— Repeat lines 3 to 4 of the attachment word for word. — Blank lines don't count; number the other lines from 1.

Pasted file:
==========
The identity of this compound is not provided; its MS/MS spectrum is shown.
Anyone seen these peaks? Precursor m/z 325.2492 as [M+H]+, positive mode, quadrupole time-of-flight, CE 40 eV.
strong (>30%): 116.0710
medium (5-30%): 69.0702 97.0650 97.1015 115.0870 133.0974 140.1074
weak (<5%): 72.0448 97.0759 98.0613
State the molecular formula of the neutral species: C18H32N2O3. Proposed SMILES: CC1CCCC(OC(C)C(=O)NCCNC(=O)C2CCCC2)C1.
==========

strong (>30%): 116.0710
medium (5-30%): 69.0702 97.0650 97.1015 115.0870 133.0974 140.1074